Aikens Lake News

How-to: Open Water Trolling for Roamer Walleyes

Date
Aug. 23, 2017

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Editor's Note: Outdoor journalist Tony Capecchi visited Aikens this July and wrote this how-to article about our unique approach for open water trolling for roamer walleyes.

Fishing is a riddle. Figuring it out brings its own satisfaction. To an angler, there are few things more challenging and rewarding than discovering a new way to catch an old fish.

So I was intrigued when my friend Pit Turenne, co-owner of Aikens Lake Wilderness Lodge in Eastern Manitoba, mentioned an open-water trolling technique he and his pro-staff guides have discovered as a successful way to target “roamer” walleyes. I visited the family-run, five-star fly-in this summer and learned the tactic first-hand.

Colin Boissonneault, of Winnipeg, was my guide and teacher for the lesson. He explained the premise to us after a steak dinner as we motored to a mid-lake basin in our 16-foot, Lund Alaskan powered by a 60hp Yamaha.

“We’ve discovered this open-water trolling that can be really effective in the evening, especially during the sunset hour,” Boissonneault said. “There are schools of roamer walleyes in the lake that basically spend their entire lives in super deep water. They never move into the shallows or onto the reefs, they just cruise around all day long in over 200-feet of water.”

At 295-feet, Aikens is the second deepest lake in Manitoba. These roamer walleyes actually take on a look all their own, Boissonneault explained, because they live in such deep water.

During the day, these roamer walleyes tend to follow baitfish at or near the thermocline, and range anywhere from 20- to 50-feet deep. At night, the ciscos move up to the surface to feed on insets and the walleye follow them up and prey on them like sharks from beneath.

These fish live in the depths year-round, but summer through fall tends to be the best time to engage this unique tactic.

“Around sunset, they’ll be in mid-lake basins where its 200 to 240 feet deep, and they’ll come up to 15 to 40 feet deep to feed on schools of suspended baitfish,” said Boissonneault. “We troll 6-inch Jakes and deep-running, wide-wobbling Rapalas.”

Boissonneault looks for schools of suspended baitfish on his Helix 7 depth finder, then begins trolling two lines at 2mph. Wright & McGill trolling rods (medium action, 7-foot, 6-inches) with 20-pound braided line and matching Wright & McGill baitcaster reels work well.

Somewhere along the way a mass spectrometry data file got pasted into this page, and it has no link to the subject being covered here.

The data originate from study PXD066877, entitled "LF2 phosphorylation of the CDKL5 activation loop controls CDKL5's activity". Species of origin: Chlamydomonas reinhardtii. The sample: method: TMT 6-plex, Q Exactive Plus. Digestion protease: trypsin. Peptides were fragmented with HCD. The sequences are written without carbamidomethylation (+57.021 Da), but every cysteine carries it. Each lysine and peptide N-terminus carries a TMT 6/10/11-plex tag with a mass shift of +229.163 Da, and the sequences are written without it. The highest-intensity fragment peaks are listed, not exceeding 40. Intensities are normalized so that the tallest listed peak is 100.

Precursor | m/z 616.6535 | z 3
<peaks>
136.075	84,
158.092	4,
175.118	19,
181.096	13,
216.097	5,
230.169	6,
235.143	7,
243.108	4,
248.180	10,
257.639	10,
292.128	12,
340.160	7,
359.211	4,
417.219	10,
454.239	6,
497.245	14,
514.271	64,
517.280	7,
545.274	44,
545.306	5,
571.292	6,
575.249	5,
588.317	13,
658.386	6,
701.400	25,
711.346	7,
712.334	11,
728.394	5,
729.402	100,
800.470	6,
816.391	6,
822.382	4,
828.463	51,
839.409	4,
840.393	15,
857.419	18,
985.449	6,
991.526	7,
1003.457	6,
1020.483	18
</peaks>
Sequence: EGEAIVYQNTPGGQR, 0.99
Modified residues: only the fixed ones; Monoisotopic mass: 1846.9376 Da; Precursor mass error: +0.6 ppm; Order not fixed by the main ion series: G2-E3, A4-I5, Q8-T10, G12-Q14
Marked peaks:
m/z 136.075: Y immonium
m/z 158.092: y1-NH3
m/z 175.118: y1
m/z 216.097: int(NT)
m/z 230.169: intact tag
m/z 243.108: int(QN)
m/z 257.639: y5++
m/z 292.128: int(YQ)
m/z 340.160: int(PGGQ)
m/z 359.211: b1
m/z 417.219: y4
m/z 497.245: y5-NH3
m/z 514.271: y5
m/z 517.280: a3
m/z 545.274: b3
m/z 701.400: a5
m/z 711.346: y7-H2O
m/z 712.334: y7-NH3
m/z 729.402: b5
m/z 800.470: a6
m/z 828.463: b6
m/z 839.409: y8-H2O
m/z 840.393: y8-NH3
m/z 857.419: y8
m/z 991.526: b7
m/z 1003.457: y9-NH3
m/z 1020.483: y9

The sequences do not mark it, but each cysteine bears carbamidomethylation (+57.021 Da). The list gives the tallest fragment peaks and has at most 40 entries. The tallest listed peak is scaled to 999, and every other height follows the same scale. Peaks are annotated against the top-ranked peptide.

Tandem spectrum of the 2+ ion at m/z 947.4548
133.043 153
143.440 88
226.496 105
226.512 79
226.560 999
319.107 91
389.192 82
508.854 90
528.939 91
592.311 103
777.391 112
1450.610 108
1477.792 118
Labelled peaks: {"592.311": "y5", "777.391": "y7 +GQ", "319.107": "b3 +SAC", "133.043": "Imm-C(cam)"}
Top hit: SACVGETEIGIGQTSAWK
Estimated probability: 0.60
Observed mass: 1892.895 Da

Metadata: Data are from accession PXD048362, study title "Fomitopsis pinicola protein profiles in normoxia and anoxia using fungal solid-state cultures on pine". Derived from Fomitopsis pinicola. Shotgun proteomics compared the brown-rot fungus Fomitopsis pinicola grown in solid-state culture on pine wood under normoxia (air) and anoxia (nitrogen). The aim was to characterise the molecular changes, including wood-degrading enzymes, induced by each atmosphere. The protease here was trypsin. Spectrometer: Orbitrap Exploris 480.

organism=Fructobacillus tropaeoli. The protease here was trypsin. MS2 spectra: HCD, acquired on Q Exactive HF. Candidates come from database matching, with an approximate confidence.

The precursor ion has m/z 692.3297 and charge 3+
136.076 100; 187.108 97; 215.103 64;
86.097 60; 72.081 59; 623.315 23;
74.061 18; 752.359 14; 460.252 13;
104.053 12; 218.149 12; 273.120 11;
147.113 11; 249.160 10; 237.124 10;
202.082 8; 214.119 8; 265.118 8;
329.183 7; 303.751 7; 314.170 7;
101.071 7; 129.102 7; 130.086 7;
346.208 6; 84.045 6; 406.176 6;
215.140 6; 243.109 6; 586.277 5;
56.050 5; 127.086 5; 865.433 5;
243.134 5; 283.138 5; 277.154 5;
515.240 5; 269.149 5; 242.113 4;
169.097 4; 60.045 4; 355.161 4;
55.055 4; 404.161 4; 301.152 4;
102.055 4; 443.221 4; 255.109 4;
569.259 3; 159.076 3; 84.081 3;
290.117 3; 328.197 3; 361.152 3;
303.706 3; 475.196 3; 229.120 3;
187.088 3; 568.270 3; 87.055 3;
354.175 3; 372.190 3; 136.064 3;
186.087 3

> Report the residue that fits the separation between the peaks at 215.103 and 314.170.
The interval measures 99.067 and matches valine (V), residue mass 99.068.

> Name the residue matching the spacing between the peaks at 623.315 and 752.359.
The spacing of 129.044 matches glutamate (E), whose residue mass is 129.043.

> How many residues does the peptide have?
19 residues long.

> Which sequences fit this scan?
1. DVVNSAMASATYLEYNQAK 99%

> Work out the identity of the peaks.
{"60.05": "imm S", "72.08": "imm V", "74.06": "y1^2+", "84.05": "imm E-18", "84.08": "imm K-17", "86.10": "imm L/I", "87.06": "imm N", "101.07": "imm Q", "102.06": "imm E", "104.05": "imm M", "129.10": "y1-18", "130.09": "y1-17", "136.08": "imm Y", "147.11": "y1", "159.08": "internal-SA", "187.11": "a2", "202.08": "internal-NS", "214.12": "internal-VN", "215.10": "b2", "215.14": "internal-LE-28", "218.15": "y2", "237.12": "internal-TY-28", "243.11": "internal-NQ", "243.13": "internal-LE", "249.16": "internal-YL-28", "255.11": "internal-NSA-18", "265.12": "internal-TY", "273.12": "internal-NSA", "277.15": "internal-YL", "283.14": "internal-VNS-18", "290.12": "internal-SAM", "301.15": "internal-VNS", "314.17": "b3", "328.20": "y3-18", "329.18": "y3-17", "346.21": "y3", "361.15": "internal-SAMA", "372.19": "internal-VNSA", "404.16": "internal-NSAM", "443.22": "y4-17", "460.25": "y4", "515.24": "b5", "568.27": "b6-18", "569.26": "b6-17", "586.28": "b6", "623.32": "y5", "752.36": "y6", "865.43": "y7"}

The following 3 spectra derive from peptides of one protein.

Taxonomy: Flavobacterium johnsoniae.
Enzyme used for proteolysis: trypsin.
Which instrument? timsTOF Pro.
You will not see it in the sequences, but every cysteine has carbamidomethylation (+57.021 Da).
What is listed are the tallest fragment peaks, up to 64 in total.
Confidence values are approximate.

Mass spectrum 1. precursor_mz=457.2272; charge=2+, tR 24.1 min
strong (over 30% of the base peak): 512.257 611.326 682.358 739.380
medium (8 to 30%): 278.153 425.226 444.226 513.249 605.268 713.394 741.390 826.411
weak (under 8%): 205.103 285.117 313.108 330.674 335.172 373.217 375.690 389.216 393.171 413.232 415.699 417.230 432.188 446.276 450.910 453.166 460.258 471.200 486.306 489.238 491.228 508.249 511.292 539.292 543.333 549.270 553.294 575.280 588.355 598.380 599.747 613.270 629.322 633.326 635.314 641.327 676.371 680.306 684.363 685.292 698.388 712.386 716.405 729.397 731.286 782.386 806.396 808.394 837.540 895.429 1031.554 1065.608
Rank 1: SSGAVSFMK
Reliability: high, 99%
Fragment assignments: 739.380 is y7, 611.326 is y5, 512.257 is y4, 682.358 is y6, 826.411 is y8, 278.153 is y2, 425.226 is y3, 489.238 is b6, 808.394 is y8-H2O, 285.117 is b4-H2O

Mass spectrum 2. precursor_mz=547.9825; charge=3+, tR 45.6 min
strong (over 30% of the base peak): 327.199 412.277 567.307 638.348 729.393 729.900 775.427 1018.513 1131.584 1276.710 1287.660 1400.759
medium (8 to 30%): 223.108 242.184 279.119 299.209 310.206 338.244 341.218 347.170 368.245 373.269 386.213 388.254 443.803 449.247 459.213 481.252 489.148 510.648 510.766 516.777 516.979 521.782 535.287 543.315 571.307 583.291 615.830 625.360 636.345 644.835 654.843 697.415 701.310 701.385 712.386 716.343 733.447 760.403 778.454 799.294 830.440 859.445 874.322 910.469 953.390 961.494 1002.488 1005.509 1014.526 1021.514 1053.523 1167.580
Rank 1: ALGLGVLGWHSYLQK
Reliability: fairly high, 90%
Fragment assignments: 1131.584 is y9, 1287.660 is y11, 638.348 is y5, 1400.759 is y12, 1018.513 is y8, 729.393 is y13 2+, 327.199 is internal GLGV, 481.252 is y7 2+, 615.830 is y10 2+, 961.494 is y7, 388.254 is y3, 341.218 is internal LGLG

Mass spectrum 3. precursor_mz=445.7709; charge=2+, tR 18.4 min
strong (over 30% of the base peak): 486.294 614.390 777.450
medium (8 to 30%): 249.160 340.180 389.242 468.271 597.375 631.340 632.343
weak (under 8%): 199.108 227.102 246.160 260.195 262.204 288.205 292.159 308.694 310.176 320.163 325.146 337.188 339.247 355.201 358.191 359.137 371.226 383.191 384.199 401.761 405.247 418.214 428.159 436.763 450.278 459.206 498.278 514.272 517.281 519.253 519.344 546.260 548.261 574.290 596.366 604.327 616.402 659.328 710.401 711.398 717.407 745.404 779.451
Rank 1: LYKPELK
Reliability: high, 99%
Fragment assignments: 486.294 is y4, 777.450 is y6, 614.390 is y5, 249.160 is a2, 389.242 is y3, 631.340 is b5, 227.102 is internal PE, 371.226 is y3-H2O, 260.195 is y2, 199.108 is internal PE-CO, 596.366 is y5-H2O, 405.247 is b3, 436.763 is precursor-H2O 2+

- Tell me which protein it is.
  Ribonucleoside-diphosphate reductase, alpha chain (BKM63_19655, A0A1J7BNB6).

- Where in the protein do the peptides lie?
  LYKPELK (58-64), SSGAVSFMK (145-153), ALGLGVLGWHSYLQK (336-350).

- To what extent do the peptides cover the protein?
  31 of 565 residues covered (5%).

“Troll long ovals until you start getting hits, then tighten up your circles and troll more concentrated areas once you start catching them,” he said, noting that speed is typically more important than lure color.

While 2mph tends to be the magic number, some nights higher speeds trigger more strikes while other evenings find a slower pace more productive. During our night of open-water trolling, we had our first two strikes at closer to 2.5mph, but found the fish seemed to connect better a little under 2mph. The successful hook-ups we had took place between 1.6 and 1.9mph.

Guests love the approach, Boissonneault said, because it’s a unique way to target big, aggressive walleyes. Imagine catching up to a dozen or more walleyes as the sun is setting, the smallest of which is 3 or 4 ponds. 

I have to admit, I was excited reeling in that first open-water walleye. Sure, we had already caught a lot of nice walleyes that afternoon, but this was a new way to catch an old fish, it was a cool concept, and I was curious to see the different coloring of these roamer fish.

Boissonneault had also tipped me off that virtually all of these roamer fish are super high quality, mature walleyes, and we found that to be true. Our first fish was 25 inches with dark black coloring, and each fish we caught was over 20.

“I love the open-water trolling technique,” said Pit Turenne. “It’s such a different way to target walleye that would otherwise never see a lure.”

At the end of the evening, we got to enjoy a gorgeous boat ride under the quarter moon, and during the trolling itself we got to solve the riddle of fishing in a new way. 

Few things are more satisfying than that.

Capecchi writes an outdoor column for OutdoorHub. Click here to read another piece he wrote about Pit’s experience growing up at Aikens.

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